At a co-op in Woodside, Queens, the house rules include a prohibition against locks with keys on bedroom doors. “Why would such a rule exist?” a mystified shareholder writes to the Ask Real Estate column in the New York Times. “And can we really expect the Co-op Bedroom Police to invade our bedrooms to check if we are locking our doors with the illicit locks? Why would they care?”
Co-op boards certainly have reputations for micromanaging the lives of shareholders, the Times responds. Some ban baby strollers in the lobby. Others dictate how residents should interact with their doormen. While some rules may seem overbearing or even be legally questionable, others are rooted in logic and the law.
The rule banning locks with keys on bedroom doors actually complies with city and state fire safety and occupancy laws. Fire safety rules require you to be able to open doors that are a means of egress without the use of a key. There are some exceptions. For example, you can have a deadbolt on the entrance door to your apartment, but you must be able to open it from the inside without a key. As for interior doors, those should be readily accessible in the event that you need to get out of a room quickly or get into it to access a fire escape. It is also illegal to lock window gates and fire escapes with locks that require keys. Remove any locks from doors, windows or fire escapes that would impede an escape route in an emergency.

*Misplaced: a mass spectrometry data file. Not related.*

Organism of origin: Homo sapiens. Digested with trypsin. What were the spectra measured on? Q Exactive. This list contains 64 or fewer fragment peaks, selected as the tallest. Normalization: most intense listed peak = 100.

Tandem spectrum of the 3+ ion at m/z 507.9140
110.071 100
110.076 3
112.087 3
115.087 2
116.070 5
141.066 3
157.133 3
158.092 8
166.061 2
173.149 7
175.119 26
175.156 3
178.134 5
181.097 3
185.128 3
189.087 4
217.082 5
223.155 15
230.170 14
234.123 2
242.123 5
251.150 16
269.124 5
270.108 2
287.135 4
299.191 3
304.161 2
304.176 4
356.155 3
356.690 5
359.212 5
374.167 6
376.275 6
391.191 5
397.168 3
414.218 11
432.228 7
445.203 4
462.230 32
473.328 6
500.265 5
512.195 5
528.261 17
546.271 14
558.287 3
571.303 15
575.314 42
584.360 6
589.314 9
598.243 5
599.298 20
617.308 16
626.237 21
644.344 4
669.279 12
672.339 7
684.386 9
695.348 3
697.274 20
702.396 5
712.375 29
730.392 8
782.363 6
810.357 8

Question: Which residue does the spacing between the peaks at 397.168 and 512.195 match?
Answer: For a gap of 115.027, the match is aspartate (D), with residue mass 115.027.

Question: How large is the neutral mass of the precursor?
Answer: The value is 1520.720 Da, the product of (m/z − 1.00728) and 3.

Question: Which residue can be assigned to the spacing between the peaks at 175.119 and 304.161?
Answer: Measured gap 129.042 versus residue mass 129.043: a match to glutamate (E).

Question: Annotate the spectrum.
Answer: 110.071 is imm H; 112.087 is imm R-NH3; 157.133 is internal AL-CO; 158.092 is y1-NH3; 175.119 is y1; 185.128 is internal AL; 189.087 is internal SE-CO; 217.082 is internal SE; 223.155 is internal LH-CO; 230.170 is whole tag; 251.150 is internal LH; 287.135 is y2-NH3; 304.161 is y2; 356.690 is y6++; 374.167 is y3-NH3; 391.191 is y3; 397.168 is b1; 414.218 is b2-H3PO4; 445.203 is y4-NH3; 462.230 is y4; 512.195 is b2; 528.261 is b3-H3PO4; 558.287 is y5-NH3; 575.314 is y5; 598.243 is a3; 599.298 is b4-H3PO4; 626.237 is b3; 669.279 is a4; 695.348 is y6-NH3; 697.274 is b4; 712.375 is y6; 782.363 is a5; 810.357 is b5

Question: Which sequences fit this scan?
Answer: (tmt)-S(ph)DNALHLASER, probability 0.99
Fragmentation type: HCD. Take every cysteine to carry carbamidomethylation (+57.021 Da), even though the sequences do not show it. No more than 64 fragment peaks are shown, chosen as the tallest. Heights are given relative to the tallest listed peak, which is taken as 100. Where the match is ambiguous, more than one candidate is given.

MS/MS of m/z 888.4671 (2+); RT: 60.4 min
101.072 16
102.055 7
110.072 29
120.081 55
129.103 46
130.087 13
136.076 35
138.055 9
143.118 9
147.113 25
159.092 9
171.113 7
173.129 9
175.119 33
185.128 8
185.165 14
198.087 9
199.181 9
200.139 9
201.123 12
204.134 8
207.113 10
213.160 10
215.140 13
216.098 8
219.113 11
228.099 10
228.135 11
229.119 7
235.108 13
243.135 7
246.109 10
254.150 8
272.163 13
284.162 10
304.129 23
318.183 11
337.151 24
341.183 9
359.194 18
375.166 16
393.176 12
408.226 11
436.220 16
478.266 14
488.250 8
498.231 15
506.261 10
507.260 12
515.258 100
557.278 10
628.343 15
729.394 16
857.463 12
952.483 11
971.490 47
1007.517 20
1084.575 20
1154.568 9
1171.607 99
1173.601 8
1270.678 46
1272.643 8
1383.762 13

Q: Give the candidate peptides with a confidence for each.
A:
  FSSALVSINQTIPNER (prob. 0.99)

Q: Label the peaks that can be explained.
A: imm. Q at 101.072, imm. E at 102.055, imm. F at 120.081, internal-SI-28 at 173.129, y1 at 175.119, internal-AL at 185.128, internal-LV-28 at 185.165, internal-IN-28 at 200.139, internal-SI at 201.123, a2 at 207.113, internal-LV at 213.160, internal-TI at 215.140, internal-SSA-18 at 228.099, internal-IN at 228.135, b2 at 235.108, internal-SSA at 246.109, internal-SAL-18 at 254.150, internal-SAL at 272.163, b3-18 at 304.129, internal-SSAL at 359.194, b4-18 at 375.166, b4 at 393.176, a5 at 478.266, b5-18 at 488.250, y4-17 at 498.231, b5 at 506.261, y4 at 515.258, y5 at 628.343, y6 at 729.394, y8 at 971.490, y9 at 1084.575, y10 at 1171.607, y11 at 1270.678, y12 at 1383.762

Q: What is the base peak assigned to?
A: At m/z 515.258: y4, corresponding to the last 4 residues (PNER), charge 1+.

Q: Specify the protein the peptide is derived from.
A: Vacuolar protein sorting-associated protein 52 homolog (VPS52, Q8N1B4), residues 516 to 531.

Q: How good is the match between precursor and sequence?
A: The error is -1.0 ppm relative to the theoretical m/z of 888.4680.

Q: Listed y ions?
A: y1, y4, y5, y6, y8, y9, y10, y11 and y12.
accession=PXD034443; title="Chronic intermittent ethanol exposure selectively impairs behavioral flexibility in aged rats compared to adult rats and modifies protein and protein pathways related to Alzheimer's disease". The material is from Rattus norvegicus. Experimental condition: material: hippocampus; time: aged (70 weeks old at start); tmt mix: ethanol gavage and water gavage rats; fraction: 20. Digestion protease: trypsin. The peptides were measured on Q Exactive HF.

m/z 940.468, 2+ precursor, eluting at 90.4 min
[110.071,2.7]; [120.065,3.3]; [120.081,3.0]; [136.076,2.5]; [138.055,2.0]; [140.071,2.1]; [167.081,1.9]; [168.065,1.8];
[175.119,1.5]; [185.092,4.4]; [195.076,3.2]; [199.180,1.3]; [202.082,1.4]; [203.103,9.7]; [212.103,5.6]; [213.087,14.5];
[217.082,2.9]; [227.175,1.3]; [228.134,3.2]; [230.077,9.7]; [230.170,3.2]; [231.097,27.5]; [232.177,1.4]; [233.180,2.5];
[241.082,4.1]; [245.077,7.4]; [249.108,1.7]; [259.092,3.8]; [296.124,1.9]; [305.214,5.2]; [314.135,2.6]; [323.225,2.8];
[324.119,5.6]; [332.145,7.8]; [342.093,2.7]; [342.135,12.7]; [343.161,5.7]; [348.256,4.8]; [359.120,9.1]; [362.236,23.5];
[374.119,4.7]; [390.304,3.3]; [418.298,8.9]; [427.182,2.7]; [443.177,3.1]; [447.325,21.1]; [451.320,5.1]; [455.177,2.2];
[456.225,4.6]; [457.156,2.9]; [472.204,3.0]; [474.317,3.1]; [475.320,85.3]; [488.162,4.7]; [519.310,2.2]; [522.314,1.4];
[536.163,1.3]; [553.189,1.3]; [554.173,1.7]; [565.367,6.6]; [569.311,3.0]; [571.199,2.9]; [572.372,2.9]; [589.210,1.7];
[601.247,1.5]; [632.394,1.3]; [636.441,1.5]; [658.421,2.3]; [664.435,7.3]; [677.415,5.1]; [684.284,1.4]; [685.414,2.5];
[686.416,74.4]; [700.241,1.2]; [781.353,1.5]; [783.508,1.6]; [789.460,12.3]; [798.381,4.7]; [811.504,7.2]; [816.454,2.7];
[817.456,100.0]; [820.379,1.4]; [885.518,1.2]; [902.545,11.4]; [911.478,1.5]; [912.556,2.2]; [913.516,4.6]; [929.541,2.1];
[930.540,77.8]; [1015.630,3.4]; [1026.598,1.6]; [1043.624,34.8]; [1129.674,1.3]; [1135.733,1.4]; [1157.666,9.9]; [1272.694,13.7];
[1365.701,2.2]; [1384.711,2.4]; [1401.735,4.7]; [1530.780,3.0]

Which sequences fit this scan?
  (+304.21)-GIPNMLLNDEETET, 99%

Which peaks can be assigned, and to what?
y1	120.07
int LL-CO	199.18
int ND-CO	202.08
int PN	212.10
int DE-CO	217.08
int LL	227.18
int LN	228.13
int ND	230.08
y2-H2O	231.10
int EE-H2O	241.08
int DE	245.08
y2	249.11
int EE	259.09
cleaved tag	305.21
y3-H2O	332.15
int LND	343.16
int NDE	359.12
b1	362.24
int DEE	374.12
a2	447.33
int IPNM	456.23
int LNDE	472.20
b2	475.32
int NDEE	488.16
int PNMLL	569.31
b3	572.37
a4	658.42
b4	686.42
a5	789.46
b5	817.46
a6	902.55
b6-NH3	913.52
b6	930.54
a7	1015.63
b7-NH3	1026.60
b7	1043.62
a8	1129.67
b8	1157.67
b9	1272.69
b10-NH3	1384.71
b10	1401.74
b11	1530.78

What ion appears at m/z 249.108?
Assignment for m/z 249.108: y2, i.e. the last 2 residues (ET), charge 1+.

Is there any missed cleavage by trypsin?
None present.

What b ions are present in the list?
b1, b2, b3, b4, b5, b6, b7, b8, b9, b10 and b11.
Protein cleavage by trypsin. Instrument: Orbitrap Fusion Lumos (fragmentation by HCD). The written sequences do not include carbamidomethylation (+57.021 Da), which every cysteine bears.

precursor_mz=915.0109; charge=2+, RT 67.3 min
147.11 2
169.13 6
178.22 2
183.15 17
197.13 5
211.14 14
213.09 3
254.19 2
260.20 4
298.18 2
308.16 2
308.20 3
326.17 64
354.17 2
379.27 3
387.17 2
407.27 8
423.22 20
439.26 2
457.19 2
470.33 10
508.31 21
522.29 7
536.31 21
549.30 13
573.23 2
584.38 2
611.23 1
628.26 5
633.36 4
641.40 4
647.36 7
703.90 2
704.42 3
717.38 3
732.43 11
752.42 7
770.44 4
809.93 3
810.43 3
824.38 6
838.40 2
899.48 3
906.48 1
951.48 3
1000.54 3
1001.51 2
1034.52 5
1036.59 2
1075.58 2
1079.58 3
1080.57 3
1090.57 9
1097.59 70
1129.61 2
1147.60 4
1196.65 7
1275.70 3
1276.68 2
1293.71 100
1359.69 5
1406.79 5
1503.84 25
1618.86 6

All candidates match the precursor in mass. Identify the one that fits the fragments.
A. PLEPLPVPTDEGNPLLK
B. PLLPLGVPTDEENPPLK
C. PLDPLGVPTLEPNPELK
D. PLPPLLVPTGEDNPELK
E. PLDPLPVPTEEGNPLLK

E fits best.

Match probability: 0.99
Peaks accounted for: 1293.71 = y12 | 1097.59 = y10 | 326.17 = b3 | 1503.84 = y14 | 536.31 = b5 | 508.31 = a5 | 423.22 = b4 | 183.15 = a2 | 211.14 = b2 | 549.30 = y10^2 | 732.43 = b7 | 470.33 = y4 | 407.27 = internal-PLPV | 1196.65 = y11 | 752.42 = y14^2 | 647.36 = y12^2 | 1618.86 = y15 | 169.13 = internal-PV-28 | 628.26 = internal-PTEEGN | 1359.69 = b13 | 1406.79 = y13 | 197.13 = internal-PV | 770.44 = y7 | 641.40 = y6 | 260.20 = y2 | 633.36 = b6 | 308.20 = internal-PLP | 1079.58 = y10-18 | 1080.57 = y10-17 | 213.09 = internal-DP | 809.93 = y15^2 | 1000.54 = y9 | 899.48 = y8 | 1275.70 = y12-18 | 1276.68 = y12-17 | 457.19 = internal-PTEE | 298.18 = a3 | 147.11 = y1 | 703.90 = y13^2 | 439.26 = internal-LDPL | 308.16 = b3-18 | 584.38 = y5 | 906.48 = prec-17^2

Will the Co-op Bedroom Police come to check what kinds of locks are on doors? Probably not. But if someone called 311 and filed a complaint about fire safety violations, an inspector would come out. If illegal locks or other hazardous conditions were found, the co-op board could be issued a violation and ordered to fix the problems.
The Woodside co-op’s house rule does not prevent shareholders from installing ordinary push-button locks on bedroom doors. City rules allow these, too. Such locks, a common bedroom feature, would provide you with privacy, without risking anyone’s safety. Presumably, in the case of a fire escape within a bedroom, the room’s occupant could unlock the door from inside and allow others safe exit.
Sometimes, crazy rules make perfect sense.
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